The Pilgrim’s Regress was the first fiction book written by C. S. Lewis after his conversion to Christianity. Lewis’ book is not a retelling of Bunyan’s Pilgrim’s Progress: Lewis just borrows the allegorical format.
The book’s protagonist is John, a young man from a land called Puritania. The country is ruled over by a Landlord who is reportedly very good and kind but who will throw anyone who disobeys him into a black hole.
One day John catches a glimpse of a beautiful island through a window. The sight, sounds, and smells raise an ineffable longing to see the island again and even visit it.
John journeys towards the island, but instead finds different philosophers and detractors. He meets a “brown girl,” who assures him she’s what he really wanted. But she represents lust, and John eventually finds he’s dissatisfied with her. (This article makes a good case that Lewis was neither racist or misogynistic by designating lust as a brown girl).
John continues on and meets Mr. Enlightenment, the Spirit of the Age, Mother Kirk, Mr. Sensible, Mr. Neo-Angluar, Mr. Humanist, History, Reason, and others. Some say his island is an illusion. Others offers various suggestions for how to get there. Some argue for or against the against the existence of the Landlord. History tells John the landlord sent truths about himself in the form of various pictures. But many interpreted the pictures the wrong way.
Finally John understands the way to the island. Wikipedia says, “The Regress portion of the title now comes into play as John journeys back home and now sees everything in a new light and sees how the road he took is a knife’s edge between Heaven and Hell.”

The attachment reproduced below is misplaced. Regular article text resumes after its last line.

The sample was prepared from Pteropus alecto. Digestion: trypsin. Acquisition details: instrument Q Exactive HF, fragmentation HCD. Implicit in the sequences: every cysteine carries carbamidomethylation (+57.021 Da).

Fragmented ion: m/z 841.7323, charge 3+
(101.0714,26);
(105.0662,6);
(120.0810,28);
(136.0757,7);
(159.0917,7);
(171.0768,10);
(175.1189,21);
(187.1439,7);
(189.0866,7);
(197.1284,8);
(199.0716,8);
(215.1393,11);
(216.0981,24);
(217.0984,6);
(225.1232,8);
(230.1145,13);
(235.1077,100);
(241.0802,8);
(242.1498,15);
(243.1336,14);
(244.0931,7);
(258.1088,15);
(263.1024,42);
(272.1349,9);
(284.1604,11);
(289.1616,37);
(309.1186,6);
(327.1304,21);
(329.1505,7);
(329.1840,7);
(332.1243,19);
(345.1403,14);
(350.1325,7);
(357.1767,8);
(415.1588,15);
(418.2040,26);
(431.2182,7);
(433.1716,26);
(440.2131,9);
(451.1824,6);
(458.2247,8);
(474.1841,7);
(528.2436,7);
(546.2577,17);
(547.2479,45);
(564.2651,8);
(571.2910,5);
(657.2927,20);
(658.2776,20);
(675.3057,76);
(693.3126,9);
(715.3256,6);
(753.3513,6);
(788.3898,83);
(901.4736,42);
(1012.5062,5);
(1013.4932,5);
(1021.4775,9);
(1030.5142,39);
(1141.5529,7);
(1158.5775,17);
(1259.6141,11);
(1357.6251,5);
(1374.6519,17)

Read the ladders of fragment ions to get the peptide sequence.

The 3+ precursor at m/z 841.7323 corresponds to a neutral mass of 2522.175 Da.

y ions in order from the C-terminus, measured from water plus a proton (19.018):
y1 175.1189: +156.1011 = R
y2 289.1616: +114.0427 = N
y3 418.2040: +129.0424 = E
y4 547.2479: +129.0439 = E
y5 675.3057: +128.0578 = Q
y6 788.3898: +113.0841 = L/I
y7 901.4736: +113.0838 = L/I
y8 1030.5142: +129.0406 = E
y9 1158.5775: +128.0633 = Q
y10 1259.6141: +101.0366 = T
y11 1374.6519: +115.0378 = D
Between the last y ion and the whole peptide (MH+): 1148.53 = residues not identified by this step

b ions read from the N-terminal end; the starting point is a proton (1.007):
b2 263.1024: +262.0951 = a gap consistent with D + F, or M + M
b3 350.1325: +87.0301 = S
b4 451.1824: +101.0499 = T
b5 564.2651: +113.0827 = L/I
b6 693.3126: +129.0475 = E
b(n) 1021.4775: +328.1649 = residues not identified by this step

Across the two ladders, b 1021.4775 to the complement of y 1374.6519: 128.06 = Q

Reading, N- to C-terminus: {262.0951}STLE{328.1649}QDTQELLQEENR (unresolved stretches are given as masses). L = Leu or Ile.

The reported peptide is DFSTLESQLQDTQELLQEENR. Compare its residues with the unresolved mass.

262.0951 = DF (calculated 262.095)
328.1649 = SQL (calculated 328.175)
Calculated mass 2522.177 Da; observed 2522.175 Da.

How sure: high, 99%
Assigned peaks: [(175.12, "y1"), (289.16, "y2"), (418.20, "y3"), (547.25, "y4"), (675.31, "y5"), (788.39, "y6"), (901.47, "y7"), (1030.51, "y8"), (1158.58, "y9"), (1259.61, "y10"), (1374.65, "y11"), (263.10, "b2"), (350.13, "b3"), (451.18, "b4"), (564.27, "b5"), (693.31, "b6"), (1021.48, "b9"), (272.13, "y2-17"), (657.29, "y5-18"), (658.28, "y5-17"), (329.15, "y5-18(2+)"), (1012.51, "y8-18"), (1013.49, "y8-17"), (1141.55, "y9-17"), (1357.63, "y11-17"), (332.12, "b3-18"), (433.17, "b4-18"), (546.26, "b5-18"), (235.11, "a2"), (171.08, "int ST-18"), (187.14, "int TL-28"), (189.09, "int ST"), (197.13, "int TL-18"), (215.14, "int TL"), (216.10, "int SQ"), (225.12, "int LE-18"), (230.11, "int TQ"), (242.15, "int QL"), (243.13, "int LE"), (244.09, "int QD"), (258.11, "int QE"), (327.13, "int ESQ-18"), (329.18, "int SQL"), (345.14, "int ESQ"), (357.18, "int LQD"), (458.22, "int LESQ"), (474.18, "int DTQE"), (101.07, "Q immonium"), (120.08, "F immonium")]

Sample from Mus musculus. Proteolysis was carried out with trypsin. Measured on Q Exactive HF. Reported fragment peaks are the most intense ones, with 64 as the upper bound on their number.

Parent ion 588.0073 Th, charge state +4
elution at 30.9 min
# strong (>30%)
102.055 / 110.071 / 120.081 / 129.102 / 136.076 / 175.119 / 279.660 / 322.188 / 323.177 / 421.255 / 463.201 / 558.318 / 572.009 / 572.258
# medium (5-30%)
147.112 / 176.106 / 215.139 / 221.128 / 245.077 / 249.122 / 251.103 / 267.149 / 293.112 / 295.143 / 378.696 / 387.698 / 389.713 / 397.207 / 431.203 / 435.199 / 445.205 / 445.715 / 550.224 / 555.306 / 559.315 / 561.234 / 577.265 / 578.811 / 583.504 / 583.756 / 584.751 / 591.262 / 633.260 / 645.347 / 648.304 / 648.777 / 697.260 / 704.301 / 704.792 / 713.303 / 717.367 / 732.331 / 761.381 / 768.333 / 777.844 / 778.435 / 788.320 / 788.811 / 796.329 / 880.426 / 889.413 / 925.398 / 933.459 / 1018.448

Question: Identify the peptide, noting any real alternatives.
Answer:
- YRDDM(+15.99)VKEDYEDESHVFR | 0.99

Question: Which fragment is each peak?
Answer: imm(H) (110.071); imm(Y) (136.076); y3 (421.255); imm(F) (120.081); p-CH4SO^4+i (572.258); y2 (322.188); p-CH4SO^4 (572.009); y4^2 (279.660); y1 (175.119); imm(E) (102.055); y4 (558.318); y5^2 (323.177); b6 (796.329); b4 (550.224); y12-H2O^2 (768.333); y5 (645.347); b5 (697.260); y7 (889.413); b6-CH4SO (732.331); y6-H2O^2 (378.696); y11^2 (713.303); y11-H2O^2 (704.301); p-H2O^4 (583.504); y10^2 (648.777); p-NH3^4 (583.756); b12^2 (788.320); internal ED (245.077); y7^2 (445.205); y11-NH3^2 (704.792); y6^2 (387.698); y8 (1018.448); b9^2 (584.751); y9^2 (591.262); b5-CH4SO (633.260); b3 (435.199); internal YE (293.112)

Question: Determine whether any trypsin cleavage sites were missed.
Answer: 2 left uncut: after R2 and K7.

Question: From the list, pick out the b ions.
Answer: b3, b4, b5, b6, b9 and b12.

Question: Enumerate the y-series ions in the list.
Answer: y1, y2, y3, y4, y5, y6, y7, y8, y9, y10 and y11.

In a preface to the third edition of the book, written ten years after it was originally published, Lewis apologized for the book. Although he hadn’t intended the book to be strictly autobiographical, he hadn’t realized that not everyone’s journey was quite like his.
On the intellectual side my own progress had been from ‘popular realism’ to Philosophical Idealism; from Idealism to Pantheism; from Pantheism to Theism; and from Theism to Christianity. I still think this a very natural road, but I now know that it is a road very rarely trodden. In the early thirties I did not know this. If I had had any notion of my own isolation, I should either have kept silent about my journey or else endeavoured to describe it with more consideration for the reader’s difficulties.
He says that in the new edition (online here), he added headlines before the different sections. He apologizes for doing so, but the headlines would have been a great help if I had read rather than listened to the book.
I think I would have gotten more out of the book of I had read an annotated edition, which explained more about the different references and philosophies (one GoodReads reviewer recommended C. S. Lewis and Narnia for Dummies as an aide). But I got the gist of the story and understood most of the discussions between characters. To me, this book illustrates what Lewis said in Mere Christianity:
If I find in myself a desire which no experience in this world can satisfy, the most probable explanation is that I was made for another world. If none of my earthly pleasures satisfy it, that does not prove that the universe is a fraud. Probably earthly pleasures were never meant to satisfy it, but only to arouse it, to suggest the real thing.